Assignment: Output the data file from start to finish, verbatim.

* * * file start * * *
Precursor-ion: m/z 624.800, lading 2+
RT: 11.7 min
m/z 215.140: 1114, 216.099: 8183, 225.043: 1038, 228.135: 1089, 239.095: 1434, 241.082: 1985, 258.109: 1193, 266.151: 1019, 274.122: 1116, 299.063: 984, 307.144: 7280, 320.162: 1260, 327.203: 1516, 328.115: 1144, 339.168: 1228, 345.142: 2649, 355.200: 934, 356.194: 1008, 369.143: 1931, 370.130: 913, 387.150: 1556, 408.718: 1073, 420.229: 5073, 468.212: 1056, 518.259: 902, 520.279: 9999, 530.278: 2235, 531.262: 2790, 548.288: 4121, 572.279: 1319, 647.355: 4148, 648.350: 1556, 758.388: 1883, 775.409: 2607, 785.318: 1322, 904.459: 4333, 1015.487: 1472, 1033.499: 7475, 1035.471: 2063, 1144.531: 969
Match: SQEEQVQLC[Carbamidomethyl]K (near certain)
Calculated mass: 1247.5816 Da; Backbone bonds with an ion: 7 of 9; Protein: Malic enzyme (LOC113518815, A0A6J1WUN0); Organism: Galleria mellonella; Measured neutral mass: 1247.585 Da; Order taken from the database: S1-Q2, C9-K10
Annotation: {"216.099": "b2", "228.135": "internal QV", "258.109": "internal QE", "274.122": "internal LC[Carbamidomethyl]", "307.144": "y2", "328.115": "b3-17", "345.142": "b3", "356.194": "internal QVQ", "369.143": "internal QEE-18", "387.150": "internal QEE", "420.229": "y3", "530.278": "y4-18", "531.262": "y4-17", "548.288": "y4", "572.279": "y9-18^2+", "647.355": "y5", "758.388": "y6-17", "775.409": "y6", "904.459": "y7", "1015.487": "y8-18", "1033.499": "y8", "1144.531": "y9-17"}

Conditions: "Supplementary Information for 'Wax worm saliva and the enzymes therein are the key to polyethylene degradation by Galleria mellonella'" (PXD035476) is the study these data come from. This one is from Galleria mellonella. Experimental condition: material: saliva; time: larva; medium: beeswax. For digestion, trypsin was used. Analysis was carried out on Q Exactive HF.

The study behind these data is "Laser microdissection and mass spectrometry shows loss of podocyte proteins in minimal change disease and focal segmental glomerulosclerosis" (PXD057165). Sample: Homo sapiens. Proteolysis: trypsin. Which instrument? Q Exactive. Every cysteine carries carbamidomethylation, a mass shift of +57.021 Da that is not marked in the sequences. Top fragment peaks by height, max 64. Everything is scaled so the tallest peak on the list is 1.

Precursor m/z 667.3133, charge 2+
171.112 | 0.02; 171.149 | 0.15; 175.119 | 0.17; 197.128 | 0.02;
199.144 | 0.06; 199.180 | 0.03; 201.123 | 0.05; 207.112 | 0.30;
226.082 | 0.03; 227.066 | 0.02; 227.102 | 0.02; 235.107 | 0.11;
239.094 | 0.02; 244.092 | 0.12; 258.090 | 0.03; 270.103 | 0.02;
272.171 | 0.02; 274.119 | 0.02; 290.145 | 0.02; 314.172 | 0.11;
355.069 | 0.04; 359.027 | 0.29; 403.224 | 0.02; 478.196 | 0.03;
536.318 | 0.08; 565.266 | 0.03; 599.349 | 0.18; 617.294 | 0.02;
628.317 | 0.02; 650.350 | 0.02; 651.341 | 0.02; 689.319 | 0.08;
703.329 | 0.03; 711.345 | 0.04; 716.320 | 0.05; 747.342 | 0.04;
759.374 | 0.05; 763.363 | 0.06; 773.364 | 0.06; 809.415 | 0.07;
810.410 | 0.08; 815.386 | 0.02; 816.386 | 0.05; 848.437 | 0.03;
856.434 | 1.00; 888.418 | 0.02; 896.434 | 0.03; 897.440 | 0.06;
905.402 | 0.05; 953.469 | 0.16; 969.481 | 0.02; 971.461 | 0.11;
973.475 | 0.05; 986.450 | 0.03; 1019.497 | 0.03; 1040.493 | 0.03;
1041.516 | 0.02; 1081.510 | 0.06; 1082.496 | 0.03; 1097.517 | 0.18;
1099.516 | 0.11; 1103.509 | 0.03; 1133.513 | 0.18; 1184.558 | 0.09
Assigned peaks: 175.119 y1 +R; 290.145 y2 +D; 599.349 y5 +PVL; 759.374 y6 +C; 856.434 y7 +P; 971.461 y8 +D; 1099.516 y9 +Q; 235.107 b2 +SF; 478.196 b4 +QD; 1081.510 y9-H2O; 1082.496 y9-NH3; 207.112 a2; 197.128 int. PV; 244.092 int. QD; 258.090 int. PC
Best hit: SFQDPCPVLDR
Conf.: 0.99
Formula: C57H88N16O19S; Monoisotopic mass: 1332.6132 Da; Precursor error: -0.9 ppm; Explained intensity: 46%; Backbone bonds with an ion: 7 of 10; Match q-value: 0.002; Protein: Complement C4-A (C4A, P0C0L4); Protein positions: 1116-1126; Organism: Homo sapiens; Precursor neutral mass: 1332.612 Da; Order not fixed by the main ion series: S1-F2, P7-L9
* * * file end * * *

Precursor-ion: m/z 624.800, lading 2+
RT: 11.7 min
m/z 215.140: 1114, 216.099: 8183, 225.043: 1038, 228.135: 1089, 239.095: 1434, 241.082: 1985, 258.109: 1193, 266.151: 1019, 274.122: 1116, 299.063: 984, 307.144: 7280, 320.162: 1260, 327.203: 1516, 328.115: 1144, 339.168: 1228, 345.142: 2649, 355.200: 934, 356.194: 1008, 369.143: 1931, 370.130: 913, 387.150: 1556, 408.718: 1073, 420.229: 5073, 468.212: 1056, 518.259: 902, 520.279: 9999, 530.278: 2235, 531.262: 2790, 548.288: 4121, 572.279: 1319, 647.355: 4148, 648.350: 1556, 758.388: 1883, 775.409: 2607, 785.318: 1322, 904.459: 4333, 1015.487: 1472, 1033.499: 7475, 1035.471: 2063, 1144.531: 969
Match: SQEEQVQLC[Carbamidomethyl]K (near certain)
Calculated mass: 1247.5816 Da; Backbone bonds with an ion: 7 of 9; Protein: Malic enzyme (LOC113518815, A0A6J1WUN0); Organism: Galleria mellonella; Measured neutral mass: 1247.585 Da; Order taken from the database: S1-Q2, C9-K10
Annotation: {"216.099": "b2", "228.135": "internal QV", "258.109": "internal QE", "274.122": "internal LC[Carbamidomethyl]", "307.144": "y2", "328.115": "b3-17", "345.142": "b3", "356.194": "internal QVQ", "369.143": "internal QEE-18", "387.150": "internal QEE", "420.229": "y3", "530.278": "y4-18", "531.262": "y4-17", "548.288": "y4", "572.279": "y9-18^2+", "647.355": "y5", "758.388": "y6-17", "775.409": "y6", "904.459": "y7", "1015.487": "y8-18", "1033.499": "y8", "1144.531": "y9-17"}

Conditions: "Supplementary Information for 'Wax worm saliva and the enzymes therein are the key to polyethylene degradation by Galleria mellonella'" (PXD035476) is the study these data come from. This one is from Galleria mellonella. Experimental condition: material: saliva; time: larva; medium: beeswax. For digestion, trypsin was used. Analysis was carried out on Q Exactive HF.

The study behind these data is "Laser microdissection and mass spectrometry shows loss of podocyte proteins in minimal change disease and focal segmental glomerulosclerosis" (PXD057165). Sample: Homo sapiens. Proteolysis: trypsin. Which instrument? Q Exactive. Every cysteine carries carbamidomethylation, a mass shift of +57.021 Da that is not marked in the sequences. Top fragment peaks by height, max 64. Everything is scaled so the tallest peak on the list is 1.

Precursor m/z 667.3133, charge 2+
171.112 | 0.02; 171.149 | 0.15; 175.119 | 0.17; 197.128 | 0.02;
199.144 | 0.06; 199.180 | 0.03; 201.123 | 0.05; 207.112 | 0.30;
226.082 | 0.03; 227.066 | 0.02; 227.102 | 0.02; 235.107 | 0.11;
239.094 | 0.02; 244.092 | 0.12; 258.090 | 0.03; 270.103 | 0.02;
272.171 | 0.02; 274.119 | 0.02; 290.145 | 0.02; 314.172 | 0.11;
355.069 | 0.04; 359.027 | 0.29; 403.224 | 0.02; 478.196 | 0.03;
536.318 | 0.08; 565.266 | 0.03; 599.349 | 0.18; 617.294 | 0.02;
628.317 | 0.02; 650.350 | 0.02; 651.341 | 0.02; 689.319 | 0.08;
703.329 | 0.03; 711.345 | 0.04; 716.320 | 0.05; 747.342 | 0.04;
759.374 | 0.05; 763.363 | 0.06; 773.364 | 0.06; 809.415 | 0.07;
810.410 | 0.08; 815.386 | 0.02; 816.386 | 0.05; 848.437 | 0.03;
856.434 | 1.00; 888.418 | 0.02; 896.434 | 0.03; 897.440 | 0.06;
905.402 | 0.05; 953.469 | 0.16; 969.481 | 0.02; 971.461 | 0.11;
973.475 | 0.05; 986.450 | 0.03; 1019.497 | 0.03; 1040.493 | 0.03;
1041.516 | 0.02; 1081.510 | 0.06; 1082.496 | 0.03; 1097.517 | 0.18;
1099.516 | 0.11; 1103.509 | 0.03; 1133.513 | 0.18; 1184.558 | 0.09
Assigned peaks: 175.119 y1 +R; 290.145 y2 +D; 599.349 y5 +PVL; 759.374 y6 +C; 856.434 y7 +P; 971.461 y8 +D; 1099.516 y9 +Q; 235.107 b2 +SF; 478.196 b4 +QD; 1081.510 y9-H2O; 1082.496 y9-NH3; 207.112 a2; 197.128 int. PV; 244.092 int. QD; 258.090 int. PC
Best hit: SFQDPCPVLDR
Conf.: 0.99
Formula: C57H88N16O19S; Monoisotopic mass: 1332.6132 Da; Precursor error: -0.9 ppm; Explained intensity: 46%; Backbone bonds with an ion: 7 of 10; Match q-value: 0.002; Protein: Complement C4-A (C4A, P0C0L4); Protein positions: 1116-1126; Organism: Homo sapiens; Precursor neutral mass: 1332.612 Da; Order not fixed by the main ion series: S1-F2, P7-L9